The second book on my spring 2013 reading plan, Work Hard, Be Nice, is a biography of the founding of KIPP, Knowledge is Power Program. KIPP is one of the most successful charter school programs, earning an Economist piece. KIPP does not require tuition. Schools have open enrollment, though they do require substantial commitments from students and parents. As the home page states, the KIPP network is “dedicated to preparing students in underserved communities for success in college and in life.” And they get generally positive results. KIPP contracted with Mathematica policy research, who published a recent report. From the executive summary:
The average impact of KIPP on student achievement is positive, statistically significant, and educationally substantial. KIPP impact estimates are consistently positive across the four academic subjects examined, in each of the first four years after enrollment in a KIPP school, and for all measurable student subgroups. A large majority of the individual KIPP schools in the study show positive impacts on student achievement as measured by scores on state-mandated assessments. KIPP produces similar positive impacts on the norm-referenced test, which includes items assessing higher-order thinking. Estimated impacts on measures of student attitudes and behavior are less frequently positive, but we found evidence that KIPP leads students to spend significantly more time on homework, and that KIPP increases levels of student and parent satisfaction with school. On the negative side, the findings suggest that enrollment in a KIPP school leads to an increase in the likelihood that students report engaging in undesirable behavior such as lying to or arguing with parents.
On page 19, the report further states that on average, over 3 academic years in middle school, KIPP students gain about 4 grade levels in math and science and about 3.5 grade levels in reading. This is commendable. Unfortunately, the average achievement gap between black and white students is about one standard deviation, roughly 2.5 grade levels. KIPP closes approximately 30% – 40% of that gap in math and science and 25% in reading. As more balanced commentators have said, this is not a miracle. At the same time, something in the system works for participating students.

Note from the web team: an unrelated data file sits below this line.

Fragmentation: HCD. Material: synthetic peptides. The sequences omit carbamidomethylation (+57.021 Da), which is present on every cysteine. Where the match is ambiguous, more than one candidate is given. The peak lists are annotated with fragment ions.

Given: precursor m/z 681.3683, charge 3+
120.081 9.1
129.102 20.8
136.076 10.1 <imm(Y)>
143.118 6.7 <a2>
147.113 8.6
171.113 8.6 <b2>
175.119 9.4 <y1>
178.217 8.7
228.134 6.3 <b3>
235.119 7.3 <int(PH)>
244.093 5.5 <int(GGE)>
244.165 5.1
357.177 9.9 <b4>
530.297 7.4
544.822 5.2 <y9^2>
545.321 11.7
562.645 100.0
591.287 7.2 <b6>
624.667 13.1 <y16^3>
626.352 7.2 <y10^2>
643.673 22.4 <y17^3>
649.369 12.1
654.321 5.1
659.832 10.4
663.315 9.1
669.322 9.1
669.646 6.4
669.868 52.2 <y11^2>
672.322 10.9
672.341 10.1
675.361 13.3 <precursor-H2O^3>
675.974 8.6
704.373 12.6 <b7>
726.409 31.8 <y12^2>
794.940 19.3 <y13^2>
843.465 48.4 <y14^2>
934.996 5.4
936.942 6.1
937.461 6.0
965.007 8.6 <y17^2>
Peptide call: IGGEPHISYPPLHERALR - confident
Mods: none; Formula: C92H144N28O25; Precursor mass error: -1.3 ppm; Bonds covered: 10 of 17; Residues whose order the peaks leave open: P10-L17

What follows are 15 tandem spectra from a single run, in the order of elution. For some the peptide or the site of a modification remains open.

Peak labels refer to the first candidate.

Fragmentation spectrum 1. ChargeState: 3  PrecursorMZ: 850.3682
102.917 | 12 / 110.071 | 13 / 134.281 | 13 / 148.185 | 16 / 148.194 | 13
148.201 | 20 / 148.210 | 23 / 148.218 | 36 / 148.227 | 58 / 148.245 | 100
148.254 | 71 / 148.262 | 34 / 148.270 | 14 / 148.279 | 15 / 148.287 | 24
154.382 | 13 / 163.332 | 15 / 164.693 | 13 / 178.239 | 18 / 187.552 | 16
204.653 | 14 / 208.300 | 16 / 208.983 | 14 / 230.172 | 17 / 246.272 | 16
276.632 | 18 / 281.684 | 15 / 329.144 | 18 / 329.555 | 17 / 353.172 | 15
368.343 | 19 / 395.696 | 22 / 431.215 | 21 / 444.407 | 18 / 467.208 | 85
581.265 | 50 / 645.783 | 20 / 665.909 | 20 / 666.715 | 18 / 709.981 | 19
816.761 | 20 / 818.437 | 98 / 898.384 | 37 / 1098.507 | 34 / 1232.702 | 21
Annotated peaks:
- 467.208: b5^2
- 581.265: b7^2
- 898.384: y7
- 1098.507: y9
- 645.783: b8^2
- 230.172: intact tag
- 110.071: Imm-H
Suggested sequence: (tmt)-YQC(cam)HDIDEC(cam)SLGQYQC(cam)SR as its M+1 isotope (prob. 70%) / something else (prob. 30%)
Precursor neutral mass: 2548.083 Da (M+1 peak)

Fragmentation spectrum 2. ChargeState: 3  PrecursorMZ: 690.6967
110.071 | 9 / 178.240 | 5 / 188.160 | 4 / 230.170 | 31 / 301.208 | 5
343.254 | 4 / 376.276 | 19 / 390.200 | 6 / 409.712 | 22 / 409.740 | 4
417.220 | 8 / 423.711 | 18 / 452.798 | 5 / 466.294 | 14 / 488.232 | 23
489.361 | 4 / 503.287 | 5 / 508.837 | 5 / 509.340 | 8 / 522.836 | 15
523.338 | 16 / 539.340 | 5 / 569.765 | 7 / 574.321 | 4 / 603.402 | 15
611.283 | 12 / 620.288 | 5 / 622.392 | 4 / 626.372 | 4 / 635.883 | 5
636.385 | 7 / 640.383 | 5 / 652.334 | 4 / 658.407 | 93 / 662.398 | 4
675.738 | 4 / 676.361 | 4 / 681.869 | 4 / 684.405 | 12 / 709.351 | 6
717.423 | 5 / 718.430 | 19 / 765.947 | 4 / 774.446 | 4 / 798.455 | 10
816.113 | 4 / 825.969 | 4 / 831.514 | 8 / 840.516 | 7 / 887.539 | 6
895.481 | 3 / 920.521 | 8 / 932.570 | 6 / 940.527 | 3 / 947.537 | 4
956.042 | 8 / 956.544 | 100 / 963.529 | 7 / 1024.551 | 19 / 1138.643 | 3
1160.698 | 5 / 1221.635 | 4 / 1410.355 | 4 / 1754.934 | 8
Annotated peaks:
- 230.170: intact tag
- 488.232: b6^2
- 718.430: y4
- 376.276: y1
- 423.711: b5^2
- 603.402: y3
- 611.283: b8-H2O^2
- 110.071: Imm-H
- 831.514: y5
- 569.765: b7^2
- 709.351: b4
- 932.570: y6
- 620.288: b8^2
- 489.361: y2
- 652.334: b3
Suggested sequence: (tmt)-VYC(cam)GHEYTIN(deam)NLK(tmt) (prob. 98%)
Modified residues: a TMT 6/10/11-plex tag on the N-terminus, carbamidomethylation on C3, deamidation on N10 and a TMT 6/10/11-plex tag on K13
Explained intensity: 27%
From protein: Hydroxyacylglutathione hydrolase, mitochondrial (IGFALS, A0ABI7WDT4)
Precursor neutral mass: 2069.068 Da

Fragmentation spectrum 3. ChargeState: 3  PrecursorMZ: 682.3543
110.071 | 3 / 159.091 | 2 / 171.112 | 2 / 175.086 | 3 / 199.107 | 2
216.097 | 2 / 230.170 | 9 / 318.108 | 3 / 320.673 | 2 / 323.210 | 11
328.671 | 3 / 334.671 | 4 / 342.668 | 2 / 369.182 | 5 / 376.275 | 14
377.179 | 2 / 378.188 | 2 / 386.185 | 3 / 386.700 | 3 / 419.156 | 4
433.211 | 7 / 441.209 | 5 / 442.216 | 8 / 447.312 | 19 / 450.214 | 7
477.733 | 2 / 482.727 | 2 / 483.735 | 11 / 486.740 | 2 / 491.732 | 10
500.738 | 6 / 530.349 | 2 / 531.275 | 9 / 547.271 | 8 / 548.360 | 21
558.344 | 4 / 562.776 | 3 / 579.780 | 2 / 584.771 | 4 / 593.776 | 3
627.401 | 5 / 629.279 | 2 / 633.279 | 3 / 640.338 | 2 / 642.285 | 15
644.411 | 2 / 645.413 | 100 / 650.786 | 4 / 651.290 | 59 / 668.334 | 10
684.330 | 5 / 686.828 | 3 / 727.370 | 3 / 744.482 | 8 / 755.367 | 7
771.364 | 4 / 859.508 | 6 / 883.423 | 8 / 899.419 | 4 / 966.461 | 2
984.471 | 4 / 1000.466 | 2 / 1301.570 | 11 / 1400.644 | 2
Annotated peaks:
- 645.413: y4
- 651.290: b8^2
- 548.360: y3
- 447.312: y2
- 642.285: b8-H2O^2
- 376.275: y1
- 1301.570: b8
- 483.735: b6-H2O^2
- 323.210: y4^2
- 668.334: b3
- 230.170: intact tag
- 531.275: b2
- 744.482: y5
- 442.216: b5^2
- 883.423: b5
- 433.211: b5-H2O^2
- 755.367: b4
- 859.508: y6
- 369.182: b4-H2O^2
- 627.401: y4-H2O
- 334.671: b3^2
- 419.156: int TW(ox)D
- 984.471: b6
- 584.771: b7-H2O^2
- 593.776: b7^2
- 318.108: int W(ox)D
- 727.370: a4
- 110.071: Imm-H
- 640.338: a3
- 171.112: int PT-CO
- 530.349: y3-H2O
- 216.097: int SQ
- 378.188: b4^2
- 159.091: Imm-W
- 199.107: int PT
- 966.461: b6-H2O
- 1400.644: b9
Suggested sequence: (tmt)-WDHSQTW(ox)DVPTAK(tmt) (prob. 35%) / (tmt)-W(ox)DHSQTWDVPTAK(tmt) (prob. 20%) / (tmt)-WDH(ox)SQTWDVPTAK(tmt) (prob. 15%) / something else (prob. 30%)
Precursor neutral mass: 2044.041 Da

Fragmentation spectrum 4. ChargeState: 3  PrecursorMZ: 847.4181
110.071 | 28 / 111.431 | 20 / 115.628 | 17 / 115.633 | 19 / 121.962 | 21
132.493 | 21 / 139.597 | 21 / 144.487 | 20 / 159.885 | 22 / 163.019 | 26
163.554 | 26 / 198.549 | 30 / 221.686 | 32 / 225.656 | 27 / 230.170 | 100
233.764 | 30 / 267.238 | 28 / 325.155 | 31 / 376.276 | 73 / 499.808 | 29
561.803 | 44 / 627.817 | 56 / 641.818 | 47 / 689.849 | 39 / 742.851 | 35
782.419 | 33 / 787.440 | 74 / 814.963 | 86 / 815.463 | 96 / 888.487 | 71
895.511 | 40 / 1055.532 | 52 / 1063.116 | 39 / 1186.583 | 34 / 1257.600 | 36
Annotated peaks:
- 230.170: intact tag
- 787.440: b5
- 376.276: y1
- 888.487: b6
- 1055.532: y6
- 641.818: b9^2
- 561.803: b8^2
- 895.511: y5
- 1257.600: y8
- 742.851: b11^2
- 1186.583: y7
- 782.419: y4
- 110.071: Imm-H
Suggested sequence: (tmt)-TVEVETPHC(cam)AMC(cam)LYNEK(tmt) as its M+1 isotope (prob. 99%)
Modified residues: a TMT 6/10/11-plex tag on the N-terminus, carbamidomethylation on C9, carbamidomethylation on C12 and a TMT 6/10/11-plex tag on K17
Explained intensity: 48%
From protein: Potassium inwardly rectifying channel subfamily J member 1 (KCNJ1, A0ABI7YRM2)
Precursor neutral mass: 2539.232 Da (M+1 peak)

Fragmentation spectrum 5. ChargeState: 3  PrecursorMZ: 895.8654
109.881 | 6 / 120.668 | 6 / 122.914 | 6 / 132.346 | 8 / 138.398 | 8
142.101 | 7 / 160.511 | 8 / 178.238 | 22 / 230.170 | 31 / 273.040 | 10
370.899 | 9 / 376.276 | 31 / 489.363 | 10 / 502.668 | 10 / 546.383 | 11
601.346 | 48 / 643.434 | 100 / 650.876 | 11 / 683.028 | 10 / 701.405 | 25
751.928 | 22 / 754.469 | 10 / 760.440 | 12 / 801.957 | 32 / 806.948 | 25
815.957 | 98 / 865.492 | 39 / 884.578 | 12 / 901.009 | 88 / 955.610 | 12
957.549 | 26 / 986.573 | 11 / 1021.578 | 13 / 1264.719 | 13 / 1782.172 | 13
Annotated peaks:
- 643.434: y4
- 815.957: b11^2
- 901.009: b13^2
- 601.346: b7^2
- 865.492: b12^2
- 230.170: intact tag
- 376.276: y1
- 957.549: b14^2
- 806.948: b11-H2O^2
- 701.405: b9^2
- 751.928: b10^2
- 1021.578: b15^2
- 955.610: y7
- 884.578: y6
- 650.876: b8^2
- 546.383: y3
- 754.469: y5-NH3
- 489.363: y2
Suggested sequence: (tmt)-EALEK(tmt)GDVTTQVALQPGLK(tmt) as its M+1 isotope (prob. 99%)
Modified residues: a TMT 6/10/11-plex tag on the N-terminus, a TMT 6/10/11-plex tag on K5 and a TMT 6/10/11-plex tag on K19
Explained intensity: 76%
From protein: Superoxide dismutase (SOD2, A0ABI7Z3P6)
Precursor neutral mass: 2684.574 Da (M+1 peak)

Work Hard, Be Nice is a tale about the founding of the KIPP system. It’s written by Jay Matthews, a well known writer about education for the Washington Post. I don’t like Mr. Matthews as an advocate, particularly his AP Challenge Index. He ranks schools based on number of Advanced Placement and International Baccalaureate tests TAKEN per student. It’s a poor metric, because the more logical measure of achievement is tests PASSED, not tests taken. It also compares achievement at the top of a school’s distribution, not throughout. Basically, it makes the people that pay his salary, upper middle class suburbanites in Georgetown Fairfax and Silver Spring, happy about their children’s school systems.
Similarly, this book will make readers happy about Mike Feinberg and Dave Levin, the two founders of KIPP, and other notable names such as Harriett Ball and Rafe Esquith. Mr. Mathews spends a lot of pages on their dating lives, marriages, and social calendars, a detraction from the things I care about. Maybe that sells more books, as I read such notes frequently in education tales. I don’t like biographies in general, anyway. I read for policies; if I want fantasy, I’ll pick up quality science fiction. For general interests, I won’t recommend this book. It earns a 1 (Below Average) out of 5.